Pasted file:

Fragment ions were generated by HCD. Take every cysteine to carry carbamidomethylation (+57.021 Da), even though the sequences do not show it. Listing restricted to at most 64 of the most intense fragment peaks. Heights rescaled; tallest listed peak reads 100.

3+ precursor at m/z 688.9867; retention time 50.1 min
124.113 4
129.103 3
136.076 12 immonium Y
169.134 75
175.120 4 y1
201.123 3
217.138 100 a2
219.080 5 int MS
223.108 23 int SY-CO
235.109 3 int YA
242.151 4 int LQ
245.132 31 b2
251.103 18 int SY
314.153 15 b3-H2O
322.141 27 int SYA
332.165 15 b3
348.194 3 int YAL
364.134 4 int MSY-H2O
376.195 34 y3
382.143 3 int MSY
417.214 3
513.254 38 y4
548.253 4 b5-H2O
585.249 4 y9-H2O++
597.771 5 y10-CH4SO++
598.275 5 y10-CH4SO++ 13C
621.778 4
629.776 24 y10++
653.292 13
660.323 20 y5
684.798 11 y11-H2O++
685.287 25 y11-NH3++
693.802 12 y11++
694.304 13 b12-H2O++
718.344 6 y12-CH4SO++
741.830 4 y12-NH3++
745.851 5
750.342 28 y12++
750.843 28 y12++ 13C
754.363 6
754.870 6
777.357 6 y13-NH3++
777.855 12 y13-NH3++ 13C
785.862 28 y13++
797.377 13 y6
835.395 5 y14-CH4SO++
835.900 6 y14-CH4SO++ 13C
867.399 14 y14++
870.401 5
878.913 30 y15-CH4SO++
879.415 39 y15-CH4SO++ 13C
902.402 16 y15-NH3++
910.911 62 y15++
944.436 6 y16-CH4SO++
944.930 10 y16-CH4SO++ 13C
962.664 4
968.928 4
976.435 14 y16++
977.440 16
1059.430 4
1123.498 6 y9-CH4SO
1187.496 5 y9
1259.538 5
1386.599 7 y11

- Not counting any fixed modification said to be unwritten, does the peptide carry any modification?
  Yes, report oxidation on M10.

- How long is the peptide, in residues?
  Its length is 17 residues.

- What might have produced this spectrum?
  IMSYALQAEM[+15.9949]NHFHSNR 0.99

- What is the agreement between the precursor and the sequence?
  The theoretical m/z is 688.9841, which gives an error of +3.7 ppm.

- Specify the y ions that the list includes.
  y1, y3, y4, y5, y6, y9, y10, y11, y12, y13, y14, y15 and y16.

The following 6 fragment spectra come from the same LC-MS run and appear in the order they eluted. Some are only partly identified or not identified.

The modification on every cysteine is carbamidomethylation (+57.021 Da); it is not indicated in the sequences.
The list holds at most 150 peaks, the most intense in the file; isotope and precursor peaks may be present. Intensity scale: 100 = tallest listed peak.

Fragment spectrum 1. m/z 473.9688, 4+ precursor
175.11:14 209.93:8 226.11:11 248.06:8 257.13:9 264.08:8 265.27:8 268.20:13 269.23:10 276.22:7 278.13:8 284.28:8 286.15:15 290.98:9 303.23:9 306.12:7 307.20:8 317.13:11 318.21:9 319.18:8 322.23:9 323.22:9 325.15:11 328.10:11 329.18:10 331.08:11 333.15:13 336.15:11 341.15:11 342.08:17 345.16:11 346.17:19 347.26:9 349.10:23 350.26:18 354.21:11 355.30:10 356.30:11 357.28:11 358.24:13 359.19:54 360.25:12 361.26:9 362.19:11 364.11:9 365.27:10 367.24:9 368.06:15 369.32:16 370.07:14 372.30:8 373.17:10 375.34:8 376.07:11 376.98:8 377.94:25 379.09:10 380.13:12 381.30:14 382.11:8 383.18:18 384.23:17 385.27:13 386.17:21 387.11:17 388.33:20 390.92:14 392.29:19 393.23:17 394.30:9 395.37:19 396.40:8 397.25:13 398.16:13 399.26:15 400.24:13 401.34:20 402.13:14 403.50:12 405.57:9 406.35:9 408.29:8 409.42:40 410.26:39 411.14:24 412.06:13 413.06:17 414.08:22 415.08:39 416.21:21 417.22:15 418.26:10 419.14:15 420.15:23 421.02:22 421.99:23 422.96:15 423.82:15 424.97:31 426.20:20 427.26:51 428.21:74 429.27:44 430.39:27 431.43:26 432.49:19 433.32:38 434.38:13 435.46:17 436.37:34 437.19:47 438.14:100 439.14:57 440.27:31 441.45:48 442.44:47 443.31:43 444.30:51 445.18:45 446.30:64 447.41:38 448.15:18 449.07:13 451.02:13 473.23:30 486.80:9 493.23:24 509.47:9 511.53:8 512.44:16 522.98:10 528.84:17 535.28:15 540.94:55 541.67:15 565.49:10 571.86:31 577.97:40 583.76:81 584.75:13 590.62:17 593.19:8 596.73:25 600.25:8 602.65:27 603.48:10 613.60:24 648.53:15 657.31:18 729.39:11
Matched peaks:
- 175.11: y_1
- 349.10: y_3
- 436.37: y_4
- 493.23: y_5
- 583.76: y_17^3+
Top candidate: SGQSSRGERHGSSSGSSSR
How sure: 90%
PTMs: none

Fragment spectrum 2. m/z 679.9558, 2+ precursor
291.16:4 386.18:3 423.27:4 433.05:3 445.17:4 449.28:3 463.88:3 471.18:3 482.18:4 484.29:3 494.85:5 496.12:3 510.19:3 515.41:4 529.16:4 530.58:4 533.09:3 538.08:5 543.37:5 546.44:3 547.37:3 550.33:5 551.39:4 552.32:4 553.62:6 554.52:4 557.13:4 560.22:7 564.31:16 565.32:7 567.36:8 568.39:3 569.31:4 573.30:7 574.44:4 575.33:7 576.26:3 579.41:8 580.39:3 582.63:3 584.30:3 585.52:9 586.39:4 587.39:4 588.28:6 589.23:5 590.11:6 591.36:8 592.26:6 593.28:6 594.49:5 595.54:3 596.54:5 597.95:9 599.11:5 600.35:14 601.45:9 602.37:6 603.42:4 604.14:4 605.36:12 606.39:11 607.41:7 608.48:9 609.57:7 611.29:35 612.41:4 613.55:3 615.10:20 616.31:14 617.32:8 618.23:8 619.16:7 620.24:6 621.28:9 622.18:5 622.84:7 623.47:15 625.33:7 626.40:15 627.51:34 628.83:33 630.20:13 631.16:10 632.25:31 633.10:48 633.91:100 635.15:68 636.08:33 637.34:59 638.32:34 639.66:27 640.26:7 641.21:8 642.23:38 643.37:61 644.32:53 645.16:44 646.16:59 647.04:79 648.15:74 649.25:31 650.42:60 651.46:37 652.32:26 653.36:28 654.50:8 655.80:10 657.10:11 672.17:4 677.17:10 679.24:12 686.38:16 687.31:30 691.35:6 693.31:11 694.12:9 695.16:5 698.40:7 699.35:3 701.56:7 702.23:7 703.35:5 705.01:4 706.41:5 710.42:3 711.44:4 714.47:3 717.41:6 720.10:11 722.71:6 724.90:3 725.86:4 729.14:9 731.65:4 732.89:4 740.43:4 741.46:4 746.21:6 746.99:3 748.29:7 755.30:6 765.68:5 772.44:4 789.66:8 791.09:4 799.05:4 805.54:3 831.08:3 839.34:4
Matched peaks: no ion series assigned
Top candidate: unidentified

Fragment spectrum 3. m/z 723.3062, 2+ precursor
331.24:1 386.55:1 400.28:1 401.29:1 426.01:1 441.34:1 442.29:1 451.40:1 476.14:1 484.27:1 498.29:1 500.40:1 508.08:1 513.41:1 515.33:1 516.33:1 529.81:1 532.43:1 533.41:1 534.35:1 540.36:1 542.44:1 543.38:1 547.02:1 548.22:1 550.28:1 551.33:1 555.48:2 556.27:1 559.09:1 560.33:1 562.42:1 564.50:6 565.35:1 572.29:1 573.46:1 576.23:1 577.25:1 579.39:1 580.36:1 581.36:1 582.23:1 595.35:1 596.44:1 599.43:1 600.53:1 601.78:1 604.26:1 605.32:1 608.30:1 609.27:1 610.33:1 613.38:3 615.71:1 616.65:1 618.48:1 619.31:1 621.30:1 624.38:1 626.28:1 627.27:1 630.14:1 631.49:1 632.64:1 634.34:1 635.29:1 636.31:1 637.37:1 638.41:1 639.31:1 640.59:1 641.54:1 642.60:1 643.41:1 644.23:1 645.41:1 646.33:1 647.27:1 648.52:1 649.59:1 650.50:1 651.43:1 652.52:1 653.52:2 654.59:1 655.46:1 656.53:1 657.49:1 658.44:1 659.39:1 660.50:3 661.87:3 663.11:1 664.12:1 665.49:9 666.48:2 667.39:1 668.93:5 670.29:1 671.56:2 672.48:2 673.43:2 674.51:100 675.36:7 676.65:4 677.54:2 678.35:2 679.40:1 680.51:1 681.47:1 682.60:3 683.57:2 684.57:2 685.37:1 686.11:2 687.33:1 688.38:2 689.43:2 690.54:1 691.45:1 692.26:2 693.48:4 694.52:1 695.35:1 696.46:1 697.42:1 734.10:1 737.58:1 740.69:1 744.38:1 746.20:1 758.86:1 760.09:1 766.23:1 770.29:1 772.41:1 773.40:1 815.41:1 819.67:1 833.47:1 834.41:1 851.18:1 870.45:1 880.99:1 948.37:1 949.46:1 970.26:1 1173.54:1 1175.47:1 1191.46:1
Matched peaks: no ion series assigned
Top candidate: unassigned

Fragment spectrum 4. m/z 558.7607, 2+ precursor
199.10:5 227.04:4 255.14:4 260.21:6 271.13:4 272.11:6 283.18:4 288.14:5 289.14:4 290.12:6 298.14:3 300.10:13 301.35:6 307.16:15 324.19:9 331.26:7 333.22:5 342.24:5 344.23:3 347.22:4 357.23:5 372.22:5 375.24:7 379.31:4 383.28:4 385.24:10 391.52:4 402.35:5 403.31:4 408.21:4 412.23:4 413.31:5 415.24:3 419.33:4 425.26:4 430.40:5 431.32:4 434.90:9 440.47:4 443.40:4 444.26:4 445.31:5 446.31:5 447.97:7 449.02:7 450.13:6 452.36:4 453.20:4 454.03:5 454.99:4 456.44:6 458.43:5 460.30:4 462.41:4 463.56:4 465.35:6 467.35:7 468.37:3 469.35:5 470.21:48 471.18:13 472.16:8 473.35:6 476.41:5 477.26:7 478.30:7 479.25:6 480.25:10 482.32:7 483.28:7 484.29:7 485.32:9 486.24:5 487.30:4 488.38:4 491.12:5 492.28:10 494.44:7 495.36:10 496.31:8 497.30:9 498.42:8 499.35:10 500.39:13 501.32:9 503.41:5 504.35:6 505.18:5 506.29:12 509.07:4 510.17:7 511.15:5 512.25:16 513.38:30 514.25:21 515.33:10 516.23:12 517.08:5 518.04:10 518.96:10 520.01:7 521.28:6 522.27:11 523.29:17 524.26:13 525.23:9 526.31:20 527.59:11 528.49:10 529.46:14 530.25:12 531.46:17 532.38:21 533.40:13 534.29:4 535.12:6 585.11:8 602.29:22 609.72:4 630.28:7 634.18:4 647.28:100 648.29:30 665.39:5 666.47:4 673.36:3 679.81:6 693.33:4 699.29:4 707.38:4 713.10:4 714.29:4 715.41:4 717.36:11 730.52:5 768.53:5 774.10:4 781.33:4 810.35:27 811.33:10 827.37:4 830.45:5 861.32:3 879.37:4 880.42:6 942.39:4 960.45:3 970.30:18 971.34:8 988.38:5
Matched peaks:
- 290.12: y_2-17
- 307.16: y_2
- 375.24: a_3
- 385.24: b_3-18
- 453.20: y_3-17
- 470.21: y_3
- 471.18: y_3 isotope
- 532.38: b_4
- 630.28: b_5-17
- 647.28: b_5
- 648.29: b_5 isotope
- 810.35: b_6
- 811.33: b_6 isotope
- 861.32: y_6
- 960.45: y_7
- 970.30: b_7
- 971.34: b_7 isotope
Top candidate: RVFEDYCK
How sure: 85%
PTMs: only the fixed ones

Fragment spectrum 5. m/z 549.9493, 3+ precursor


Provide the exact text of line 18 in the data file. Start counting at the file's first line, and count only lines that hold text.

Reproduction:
332.165 15 b3